Communist rebels claimed responsibility Saturday for killing a U.S. Army colonel who advised this country's military, and officials fearing more attacks bolstered security for U.S. forces.
Philippine troops near the six U.S. military installations in the country were reinforced and put on maximum alert immediately after Col. James "Nick" Rowe was slain Friday, according to Gen. Renato de Villa, the Philippine army's chief of staff. Rowe's Filipino driver was wounded.Communist assassins in a stolen car sprayed Rowe's vehicle with bullets while he was on his way to work in suburban Quezon City. The killers escaped.
The 51-year-old Rowe, who was a prisoner of war in Vietnam, served as chief of the ground forces division of the Joint U.S.-Military Advisory Group, which provides training and logistical support to the Philippine military.
Rowe, a native of McAllen, Texas, was a decorated Vietnam War veteran who was held in a cage for five years by the Viet Cong until he escaped in 1968. He wrote a book about the ordeal titled, "Five Years to Freedom."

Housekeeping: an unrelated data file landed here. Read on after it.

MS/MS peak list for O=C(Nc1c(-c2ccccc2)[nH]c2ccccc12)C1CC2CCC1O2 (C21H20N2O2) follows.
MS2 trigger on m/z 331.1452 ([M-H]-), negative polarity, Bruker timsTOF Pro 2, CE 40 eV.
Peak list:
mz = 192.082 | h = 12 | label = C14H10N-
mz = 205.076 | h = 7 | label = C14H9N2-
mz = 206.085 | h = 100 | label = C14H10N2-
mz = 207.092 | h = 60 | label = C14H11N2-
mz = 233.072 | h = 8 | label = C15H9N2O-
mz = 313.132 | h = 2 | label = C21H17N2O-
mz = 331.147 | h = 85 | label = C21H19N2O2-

The communist New People's Army General Command claimed responsibility for his assassination in a statement delivered Saturday to news agencies.
The statement threatened further attacks if the United States continues to back President Corazon Aquino's fight against the 20-year communist insurgency.
"The death of Col. Rowe signifies the firm commitment of the revolutionary forces to continue military actions against U.S. personnel and installations, as these are manifestations of the arrogant trampling of U.S. imperialists on the Filipino people's independence and sovereignty," the statement said.
The U.S. Navy ordered additional security for the 1,000 sailors on the flagship USS Blue Ridge of the 7th Fleet. The ship arrived Friday for a four-day Manila port call.
Lt. Mike Andrews, the fleet's spokesman, said the sailors were told to travel in groups and avoid dark alleys.
Filipino soldiers used bomb-sniffing dogs Saturday to check luggage at Manila airport, fearing terrorists might try to plant bombs on departing planes.
U.S. Ambassador Nicholas Platt called the killing a "cowardly" act, and presidential spokesman Marlin Fitzwater said U.S. authorities would help the government search for the killers.
No date had been set for memorial services or for flying Rowe's body back to the United States.
His killing came five days after the rebels announced they were "determined to make U.S. imperialism pay dearly for the continuing stay of its bases and its escalating intervention in our people's affairs."